RICHMOND -- As Oakland, San Francisco and San Jose grapple with rising homicide totals and fears that their police departments are ill-equipped to stem the tide, a different reality has taken shape in this city once labeled among the most dangerous in the nation.
Eighteen people have been killed in Richmond this year, down from 45 three years ago and about half as many as the yearly average over the past decade. Many credit the turnaround to a confluence of law enforcement and community efforts since a summer of bloodshed in 2005 that led to calls for the city to declare a state of emergency.
While strained resources in police departments and social services have hampered public safety efforts in other Bay Area cities, Richmond has bulked up its police force from 150 sworn officers in 2006 to 190 today, implemented modern community-policing models and funded a novel violence-prevention office.
The results can be seen all over Richmond's craggy streets. Parks once prowled by drug pushers and gun toters now bustle with kids. Violent tracts, where gunfire and sirens once ushered in the Tent City peace movement, now host dog walkers and cyclists.
The total crime rate is down about 20 percent since 2006. The last time the city finished a year with homicide numbers this low was 2001.
"Richmond is doing a lot of things right, and that's helping them buck a trend," said Barry Krisberg, research and policy director at the Earl
With 103,000 people, Richmond still has a higher per-capita homicide rate than cities like San Francisco or San Jose, but the days of making "most dangerous in the country" lists -- Richmond was in the top 10 as recently as 2007 -- seem like a distant memory.
"Back (in the mid-2000s), the violence had taken
The historic lows in Richmond contrast with recent spikes in San Jose, where the homicide total this year is more than double the figure from 2010, and San Francisco, which has also seen a big jump in 2012. Oakland is once again well above 100 slayings for the year.
Some trace Richmond's new dawn to a summer night in 2005. Reeling from eight homicides and a fusillade of shootings in the days before, hundreds packed the Richmond City Council chamber to demand action. Many pleaded for the National Guard.
That didn't happen, but over the next few years, clergy and grass-roots groups rallied, and the city freed up millions of dollars for crime-prevention initiatives and police funding.
A devotee to modern community policing -- he says his greatest asset is "relationships" with the community -- police Chief Chris Magnus has remade the department from one that emphasized aggressive crime-suppression teams to one keyed on resident involvement and preventive action. Magnus has deployed technologies like gunshot-detection systems and surveillance cameras, and has made Compstat, a process of data mapping and analysis, crucial to resource-deployment strategies.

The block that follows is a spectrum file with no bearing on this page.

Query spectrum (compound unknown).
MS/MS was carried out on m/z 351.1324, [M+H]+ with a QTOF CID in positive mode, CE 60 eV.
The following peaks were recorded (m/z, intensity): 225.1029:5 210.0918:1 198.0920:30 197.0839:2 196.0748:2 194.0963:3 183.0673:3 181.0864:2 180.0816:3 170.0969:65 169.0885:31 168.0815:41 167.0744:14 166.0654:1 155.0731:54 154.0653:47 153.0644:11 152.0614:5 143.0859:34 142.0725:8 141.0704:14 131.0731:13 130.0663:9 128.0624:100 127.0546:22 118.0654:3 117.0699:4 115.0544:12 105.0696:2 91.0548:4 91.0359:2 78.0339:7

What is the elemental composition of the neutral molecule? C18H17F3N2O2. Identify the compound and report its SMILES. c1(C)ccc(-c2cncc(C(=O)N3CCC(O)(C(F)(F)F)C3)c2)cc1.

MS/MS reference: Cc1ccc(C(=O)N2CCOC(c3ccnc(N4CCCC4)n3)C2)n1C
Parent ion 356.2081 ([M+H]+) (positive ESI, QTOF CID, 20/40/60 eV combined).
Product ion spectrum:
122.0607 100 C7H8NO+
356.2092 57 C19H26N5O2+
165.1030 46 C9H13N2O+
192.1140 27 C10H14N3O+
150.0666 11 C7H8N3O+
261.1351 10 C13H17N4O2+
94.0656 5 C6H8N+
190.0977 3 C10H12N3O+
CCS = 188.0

The efforts go beyond policing, though. The city's influential network of African-American clergy and neighborhood activists have gone door to door by streetlight in the toughest neighborhoods. And the Office of Neighborhood Safety, the only one of its kind in the region, employs agents who build relationships with more than 50 young men and teens, identified through criminal records and other data as potential violent offenders. The program includes educational, counseling and job-placement support in exchange for ceasing criminal activity.
"People can't believe that this city has set aside money and resources to reach out to young people involved in gun violence in a way other than through law enforcement," said Office of Neighborhood Safety Director Devone Boggan.
Still, some of Richmond's gains may stem from uncontrollable factors and even luck.
"You want to be cautious when pinning the tail on the causes for declines in Richmond homicides," said UC Berkeley criminologist Franklin Zimring. "They are doing community-based policing, but they are also doing intensive policing, with a lot of cops on the streets."
Veteran Richmond officers warn that street crime can ramp up any moment. Historically, a small group of prolific shooters have launched brief, intense sprees, sparking bloodshed that pushes crime statistics sky-high. They cite the 45 homicides in 2009 as the most recent aberration. That year, police say, a group of teens with assault weapons mounted with laser sights, dubbed "The Beam Team," unleashed a rampage.
The city saw its record for homicides, 61, in 1991, just four years removed from the 17 killings in 1987, the lowest total since 1980.
Time will tell whether this is another calm between storms or a permanent shift in the city's long-standing crime woes. But, for now, it appears Richmond's decadelong war on crime has paid big dividends.
"We have come a long way, and it all started with those efforts of clergy and dedicated anti-violence voices that demanded action as far back as 2003," said the Rev. Andre Shumake, one of the city's leading anti-violence voices. "We demanded policy shifts and investments in intervention and prevention. ... When I see the ministers that worked with us, I smile and say, 'Look at the fruits of our labors.'"
Contact Robert Rogers at 510-262-2726 and follow him at Twitter.com/roberthrogers.